If you like a drop of the clear stuff, this is the festival for you. Sake has been produced in Saijo, near Hiroshima, since 1650 and with over 10 traditional breweries, it’s renowned as one of Japan’s leading sake brewing towns.

Every October, Saijo hosts a sake festival where visitors are free to walk from brewery to brewery sampling various types at each one. On entry you are handed a tiny sake cup, which can be refilled at any of the stands… you are on holiday after all. Kanpai (cheers)!

When: The second Saturday and Sunday in October
Where: Sanjo Town, nr Hiroshima

4) Miyajima Oyster Festival

© Andy Wilson

Most visitors travel to Hiroshima to reflect upon the devastation caused by the atomic bomb. But after travelling to the museum and Peace Park, it’s worth experiencing the vibrancy of the city today, including the impressive food scene.

Okonomiyaki (a savoury pancake) is a local speciality, but this area is also known for fresh oysters. There’s an abundance of oyster farms around Miyajima Island, just off the coast of Hiroshima, and for two days every February, a festival is held in celebration of the mighty aphrodisiac.

Not keen on raw oysters? Not to worry, amongst the offerings are oyster dote nabe (hot pots), hot oyster stews, and oyster okonomiyaki washed down with cups of hot sweet amazake. Delicious.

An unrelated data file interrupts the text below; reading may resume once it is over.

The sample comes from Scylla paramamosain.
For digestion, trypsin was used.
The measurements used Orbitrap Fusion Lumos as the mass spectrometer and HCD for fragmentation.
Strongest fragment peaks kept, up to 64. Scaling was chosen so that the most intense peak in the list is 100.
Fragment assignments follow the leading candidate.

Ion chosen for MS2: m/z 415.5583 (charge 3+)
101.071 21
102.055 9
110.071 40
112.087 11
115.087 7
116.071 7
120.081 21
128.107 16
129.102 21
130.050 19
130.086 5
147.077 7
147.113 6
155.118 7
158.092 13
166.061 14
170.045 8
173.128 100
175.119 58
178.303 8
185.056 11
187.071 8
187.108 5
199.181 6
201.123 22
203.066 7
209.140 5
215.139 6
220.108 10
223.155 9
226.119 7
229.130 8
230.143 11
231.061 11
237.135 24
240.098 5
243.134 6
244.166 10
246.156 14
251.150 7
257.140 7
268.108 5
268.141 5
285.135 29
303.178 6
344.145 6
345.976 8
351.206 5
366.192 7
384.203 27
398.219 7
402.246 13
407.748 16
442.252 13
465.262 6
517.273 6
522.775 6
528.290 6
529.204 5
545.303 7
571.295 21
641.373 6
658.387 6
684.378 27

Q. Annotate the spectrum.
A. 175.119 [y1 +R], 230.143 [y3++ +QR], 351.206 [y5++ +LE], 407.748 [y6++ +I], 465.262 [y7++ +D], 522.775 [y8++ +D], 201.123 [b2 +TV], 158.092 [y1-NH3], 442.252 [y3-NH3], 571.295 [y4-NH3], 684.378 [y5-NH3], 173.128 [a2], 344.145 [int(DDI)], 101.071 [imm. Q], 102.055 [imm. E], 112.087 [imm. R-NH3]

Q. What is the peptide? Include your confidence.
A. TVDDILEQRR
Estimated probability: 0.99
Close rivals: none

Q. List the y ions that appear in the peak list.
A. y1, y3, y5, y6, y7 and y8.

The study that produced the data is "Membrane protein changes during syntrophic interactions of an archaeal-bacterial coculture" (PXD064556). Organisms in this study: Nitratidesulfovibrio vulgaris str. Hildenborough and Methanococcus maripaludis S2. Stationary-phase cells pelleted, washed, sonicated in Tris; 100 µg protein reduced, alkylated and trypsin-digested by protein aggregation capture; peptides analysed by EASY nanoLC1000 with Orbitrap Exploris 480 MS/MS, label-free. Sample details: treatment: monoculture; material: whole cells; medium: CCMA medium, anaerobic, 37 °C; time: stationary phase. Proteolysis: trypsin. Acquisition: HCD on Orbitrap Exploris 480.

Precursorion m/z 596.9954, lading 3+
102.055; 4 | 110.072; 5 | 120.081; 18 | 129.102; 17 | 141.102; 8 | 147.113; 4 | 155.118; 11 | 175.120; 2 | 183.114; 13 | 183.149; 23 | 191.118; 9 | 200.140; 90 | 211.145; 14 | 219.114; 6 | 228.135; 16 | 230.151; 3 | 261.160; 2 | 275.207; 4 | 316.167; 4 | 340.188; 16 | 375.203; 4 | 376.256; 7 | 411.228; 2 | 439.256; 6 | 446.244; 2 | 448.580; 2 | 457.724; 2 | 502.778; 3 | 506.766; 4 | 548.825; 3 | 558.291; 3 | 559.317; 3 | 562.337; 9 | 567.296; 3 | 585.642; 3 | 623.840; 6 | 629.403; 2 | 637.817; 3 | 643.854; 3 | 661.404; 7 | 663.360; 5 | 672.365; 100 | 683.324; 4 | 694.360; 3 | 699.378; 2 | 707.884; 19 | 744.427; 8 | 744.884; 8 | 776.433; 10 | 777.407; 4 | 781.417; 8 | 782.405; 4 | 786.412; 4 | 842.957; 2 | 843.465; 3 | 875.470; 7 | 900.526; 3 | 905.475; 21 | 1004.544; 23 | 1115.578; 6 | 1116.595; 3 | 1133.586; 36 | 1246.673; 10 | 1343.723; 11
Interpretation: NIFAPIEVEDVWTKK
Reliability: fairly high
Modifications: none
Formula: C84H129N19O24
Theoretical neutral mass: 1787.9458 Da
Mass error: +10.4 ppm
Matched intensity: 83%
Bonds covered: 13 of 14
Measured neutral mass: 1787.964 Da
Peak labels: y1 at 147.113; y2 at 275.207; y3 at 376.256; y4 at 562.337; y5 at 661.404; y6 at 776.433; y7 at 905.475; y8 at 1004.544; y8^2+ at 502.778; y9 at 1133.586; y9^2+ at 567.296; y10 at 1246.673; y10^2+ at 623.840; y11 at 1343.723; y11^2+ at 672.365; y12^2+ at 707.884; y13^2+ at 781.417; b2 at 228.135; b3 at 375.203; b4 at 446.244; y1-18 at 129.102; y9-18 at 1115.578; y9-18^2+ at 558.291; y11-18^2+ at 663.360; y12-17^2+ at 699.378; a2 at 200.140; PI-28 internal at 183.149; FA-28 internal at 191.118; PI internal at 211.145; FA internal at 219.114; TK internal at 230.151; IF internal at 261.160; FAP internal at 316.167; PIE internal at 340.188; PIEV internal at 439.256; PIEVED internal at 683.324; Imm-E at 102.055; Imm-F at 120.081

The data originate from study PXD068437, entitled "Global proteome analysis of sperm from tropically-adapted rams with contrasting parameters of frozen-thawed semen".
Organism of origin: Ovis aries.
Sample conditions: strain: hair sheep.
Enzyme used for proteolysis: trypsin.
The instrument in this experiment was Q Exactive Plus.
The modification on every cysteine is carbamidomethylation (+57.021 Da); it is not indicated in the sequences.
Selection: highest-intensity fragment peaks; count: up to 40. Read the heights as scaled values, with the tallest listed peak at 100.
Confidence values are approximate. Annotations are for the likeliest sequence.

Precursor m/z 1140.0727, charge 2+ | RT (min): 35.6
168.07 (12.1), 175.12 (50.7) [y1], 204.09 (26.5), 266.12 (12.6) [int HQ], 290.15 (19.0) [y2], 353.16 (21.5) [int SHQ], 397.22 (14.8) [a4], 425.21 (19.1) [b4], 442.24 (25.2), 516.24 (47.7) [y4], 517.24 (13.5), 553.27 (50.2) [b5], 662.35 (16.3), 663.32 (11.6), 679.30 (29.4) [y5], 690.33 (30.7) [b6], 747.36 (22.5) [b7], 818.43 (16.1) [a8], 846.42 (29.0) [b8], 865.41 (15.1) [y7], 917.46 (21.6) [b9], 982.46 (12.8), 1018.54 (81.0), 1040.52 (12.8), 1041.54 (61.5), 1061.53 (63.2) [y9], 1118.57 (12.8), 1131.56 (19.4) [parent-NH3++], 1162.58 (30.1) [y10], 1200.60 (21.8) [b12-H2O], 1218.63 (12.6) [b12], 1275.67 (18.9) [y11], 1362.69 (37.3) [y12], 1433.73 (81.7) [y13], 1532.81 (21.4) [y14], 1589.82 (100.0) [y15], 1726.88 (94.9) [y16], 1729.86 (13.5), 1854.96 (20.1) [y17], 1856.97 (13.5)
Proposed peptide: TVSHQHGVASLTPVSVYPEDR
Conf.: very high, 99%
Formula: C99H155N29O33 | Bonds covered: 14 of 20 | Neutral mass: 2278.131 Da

When: 9th-10th February 2019
Where: Miyajima Pier, Miyajima

5) Furusato Food Festival

Yatai food stall in Japan

If you are in Tokyo in March and seeking a little respite from the eager sakura-fawning crowds, you might like to check out the two-day Furasato Food Festival in Yoyogi Park.

This festival brings together the very best of Japanese food and offers an opportunity to try a whole host of regional specialities, without leaving the city limits. Held in the Tokyo Dome there’s no escaping the crowds, but with offerings ranging from sake to sashimi, and donburi to craft beer, at least you’ll be well-fuelled to pitch in with the masses.

When: Mid-March
Where: Yoyogi Park, Tokyo

6) Mochi-tsuki

Pounding mochi in Japan

Whilst you may be more familiar with spending the days between Christmas and New Year (twixmas) slumped in front of the television in a turkey/alcohol/chocolate-fuelled stupor, the scene over in Japan is quite different.

In the days leading up to New Year, the Japanese spring into action pounding rice to make mochi (rice cakes), a speciality traditionally eaten at New Year. Making mochi is a pretty laborious process that usually spans a couple of days and involves multiple people, so many local communities seize this as an opportunity to have a bit of a knees-up.

In fact, this celebration has become so ingrained in the social calendar that many see mochi-tsuki as much an iconic symbol of Japan as sakura and sumo. Grab your wooden mallet and get involved!

When: 25th-31st December every year
Where: Throughout Japan

If you want to time your trip to Japan with one of these food and drink festivals, check out our When to Travel guide for the very best events throughout the year.

Get in touch with our team to start planning!